The race to finish in the top four of the Premiership looks set to go right down to the wire and it should be a thrilling second half to the season. But while the Premiership has continued to enthral fans of UK football clubs in recent years, Premiership teams have failed to hit the heights of the previous decade on the European stage.

Rewind back to the mid-2000s and English clubs had become the dominant force in the Champions League. In the six seasons leading up to the 2011-12 campaign, an English club made the final on five occasions. The dominance of the league was at its starkest in 2007-08, when the Champions League witnessed its first all-English final as Man Utd beat Chelsea on penalties. Chelsea finally won it in 2011-12 when they won a shootout against Bayern Munich, but since then English clubs have failed to make the final.

It can be attributed to a hefty response from Barcelona and Real Madrid, who began matching English clubs blow for blow in the transfer market. The two clubs now possess most of the world’s leading stars, having forked out astronomical sums on the likes of Neymar, Luis Suarez, James Rodriguez and Gareth Bale to complement Leo Messi and Cristiano Ronaldo. Bayern Munich have also excelled in that time, as have Atletico Madrid.

But English clubs have gone backwards. This season their chances of winning the Champions League do not look like improving. Chelsea, the dominant force in the Premiership this season, did not qualify as they had a disastrous 2015-16 and finished mid-table. The other form team, Tottenham, did not make it past the group stage.

Now we are left with just three clubs in the last 16: last season’s champions Leicester, who are now hovering just above the relegation zone, an Arsenal side that has not made it past the last 16 in years, and a really out of sorts Man City.

A review of bookmaker shows that none of them are fancied to make much of a splash in the competition this season. Man City are fifth favourites, despite only once making it past the quarter final, and that surely has a lot to do with Pep Guardiola’s presence in the dugout. He won the Champions League twice at Barcelona, but could not do it with a very strong Bayern Munich squad and is likely to struggle with this Man City team. Against an organised, disciplined team like Bayern or Real Madrid, you would fancy their weak defence to struggle.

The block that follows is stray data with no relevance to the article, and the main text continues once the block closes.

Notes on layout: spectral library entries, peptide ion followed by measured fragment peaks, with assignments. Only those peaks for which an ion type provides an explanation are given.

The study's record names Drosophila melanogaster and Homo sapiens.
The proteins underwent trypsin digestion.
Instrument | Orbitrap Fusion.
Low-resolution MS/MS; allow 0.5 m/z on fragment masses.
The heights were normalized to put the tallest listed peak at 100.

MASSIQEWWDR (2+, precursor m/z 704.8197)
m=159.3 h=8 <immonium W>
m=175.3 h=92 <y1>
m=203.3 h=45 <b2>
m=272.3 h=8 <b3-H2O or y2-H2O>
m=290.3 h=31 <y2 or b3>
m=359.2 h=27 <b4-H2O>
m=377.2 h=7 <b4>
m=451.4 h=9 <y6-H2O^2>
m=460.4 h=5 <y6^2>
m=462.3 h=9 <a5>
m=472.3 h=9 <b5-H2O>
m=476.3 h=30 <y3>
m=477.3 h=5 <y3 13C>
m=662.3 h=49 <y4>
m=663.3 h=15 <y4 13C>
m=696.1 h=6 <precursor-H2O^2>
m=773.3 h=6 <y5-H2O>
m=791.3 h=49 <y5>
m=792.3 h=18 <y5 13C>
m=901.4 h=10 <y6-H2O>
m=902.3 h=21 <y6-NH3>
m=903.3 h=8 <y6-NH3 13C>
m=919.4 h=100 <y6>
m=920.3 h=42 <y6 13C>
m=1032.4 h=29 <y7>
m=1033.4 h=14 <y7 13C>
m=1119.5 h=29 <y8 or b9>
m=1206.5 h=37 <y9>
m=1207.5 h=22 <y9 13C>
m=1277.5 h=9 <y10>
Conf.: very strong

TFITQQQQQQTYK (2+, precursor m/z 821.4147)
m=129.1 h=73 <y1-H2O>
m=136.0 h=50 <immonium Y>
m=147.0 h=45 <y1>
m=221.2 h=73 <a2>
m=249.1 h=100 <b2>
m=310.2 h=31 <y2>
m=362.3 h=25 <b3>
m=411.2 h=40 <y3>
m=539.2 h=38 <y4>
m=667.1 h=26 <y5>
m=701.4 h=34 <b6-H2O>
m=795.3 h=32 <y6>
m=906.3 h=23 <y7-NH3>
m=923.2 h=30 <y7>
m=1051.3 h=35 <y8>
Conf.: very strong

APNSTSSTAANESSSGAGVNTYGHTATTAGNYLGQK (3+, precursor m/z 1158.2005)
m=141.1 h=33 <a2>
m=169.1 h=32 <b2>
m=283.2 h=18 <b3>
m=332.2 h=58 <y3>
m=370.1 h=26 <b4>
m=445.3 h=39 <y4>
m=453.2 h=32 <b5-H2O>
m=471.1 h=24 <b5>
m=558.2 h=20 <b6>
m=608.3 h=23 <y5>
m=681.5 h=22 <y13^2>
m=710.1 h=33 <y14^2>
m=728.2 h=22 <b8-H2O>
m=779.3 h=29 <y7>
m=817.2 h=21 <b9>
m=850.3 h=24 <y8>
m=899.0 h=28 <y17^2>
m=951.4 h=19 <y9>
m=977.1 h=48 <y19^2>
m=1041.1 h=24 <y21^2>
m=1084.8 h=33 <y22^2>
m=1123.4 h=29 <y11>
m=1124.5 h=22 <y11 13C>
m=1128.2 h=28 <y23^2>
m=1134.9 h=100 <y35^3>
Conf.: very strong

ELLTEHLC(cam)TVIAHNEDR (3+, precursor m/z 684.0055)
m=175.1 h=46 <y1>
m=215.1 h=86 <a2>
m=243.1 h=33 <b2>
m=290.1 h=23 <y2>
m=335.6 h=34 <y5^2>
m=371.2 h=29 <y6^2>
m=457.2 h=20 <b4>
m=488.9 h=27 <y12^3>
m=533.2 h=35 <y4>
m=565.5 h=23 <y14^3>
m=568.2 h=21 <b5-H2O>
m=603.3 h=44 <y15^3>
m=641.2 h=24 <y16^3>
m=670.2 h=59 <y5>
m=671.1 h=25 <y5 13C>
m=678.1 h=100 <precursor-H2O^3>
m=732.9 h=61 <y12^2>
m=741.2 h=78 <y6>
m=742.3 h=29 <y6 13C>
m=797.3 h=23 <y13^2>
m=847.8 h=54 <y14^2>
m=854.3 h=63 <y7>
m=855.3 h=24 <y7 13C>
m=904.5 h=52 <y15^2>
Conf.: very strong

Arsenal are eighth favourites, but seem to lack the requisite quality and mental strength. They have a couple of stars in Alexis Sanchez and Mesut Ozil, but those two were deemed surplus to requirements at La Liga’s big two and that illustrates how many big guns those teams have on hand to tear apart an Arsenal defence that is constantly exposed in the knockout phases of the Champions League.

And then there is Leicester, trading at 60/1 with some betting websites. They surprised everyone and hit the bookies hard by winning the Premiership last season, but they are struggling badly this time around and have won less than a quarter of their league games. That is not form to strike fear into the hearts of Barcelona et al, and you worry Leicester would be on the wrong end of a hiding if they were to meet one of Europe’s elite, embarrassing the Premiership in the process.

Perhaps this time next year a review of bookmaker sites will show a different picture, with Chelsea in the picture and possibly Man Utd, who will have had longer to gel under Jose Mourinho, or Man City might be on an upward curve if Guardiola overhauls his ageing squad, but right now the Premiership club’s prospects of challenging for the Champions League look poor.